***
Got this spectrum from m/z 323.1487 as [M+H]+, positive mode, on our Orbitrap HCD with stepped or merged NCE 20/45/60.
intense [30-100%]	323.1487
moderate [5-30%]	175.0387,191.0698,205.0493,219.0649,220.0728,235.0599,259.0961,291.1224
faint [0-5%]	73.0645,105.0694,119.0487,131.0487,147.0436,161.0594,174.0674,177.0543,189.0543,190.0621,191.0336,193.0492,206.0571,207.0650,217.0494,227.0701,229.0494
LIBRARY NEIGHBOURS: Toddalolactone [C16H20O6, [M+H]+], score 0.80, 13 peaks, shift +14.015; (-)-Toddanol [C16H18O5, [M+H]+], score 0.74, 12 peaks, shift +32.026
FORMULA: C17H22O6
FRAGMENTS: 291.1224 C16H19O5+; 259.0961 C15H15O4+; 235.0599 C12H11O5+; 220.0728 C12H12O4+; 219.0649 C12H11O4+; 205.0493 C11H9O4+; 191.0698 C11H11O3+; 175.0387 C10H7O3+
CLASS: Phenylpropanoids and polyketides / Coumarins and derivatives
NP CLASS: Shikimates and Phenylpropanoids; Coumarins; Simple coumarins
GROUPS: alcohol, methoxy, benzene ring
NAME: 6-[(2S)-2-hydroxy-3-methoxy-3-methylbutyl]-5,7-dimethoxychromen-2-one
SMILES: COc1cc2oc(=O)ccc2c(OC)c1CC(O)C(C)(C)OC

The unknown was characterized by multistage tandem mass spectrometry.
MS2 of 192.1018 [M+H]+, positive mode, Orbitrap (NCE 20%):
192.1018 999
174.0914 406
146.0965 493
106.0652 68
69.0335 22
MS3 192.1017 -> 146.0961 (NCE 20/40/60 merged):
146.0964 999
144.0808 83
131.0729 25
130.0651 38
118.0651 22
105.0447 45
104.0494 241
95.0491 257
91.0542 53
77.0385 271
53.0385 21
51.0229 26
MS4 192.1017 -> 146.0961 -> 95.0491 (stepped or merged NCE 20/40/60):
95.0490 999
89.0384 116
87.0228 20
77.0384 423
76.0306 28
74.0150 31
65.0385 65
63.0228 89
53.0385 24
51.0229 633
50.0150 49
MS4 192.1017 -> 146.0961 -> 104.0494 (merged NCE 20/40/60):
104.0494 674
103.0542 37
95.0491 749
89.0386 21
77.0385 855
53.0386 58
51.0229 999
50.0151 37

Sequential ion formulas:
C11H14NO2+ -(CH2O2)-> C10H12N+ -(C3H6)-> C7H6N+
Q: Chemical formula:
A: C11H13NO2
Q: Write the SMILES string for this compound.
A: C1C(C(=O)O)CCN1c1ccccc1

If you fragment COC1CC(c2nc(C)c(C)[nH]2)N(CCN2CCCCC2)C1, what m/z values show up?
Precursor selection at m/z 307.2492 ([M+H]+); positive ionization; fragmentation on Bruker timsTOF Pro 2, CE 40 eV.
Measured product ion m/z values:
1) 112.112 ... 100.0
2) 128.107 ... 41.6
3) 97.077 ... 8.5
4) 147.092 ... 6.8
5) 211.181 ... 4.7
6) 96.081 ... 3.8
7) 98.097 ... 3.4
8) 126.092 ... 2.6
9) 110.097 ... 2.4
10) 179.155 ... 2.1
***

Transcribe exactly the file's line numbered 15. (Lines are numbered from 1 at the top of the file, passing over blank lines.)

192.1018 999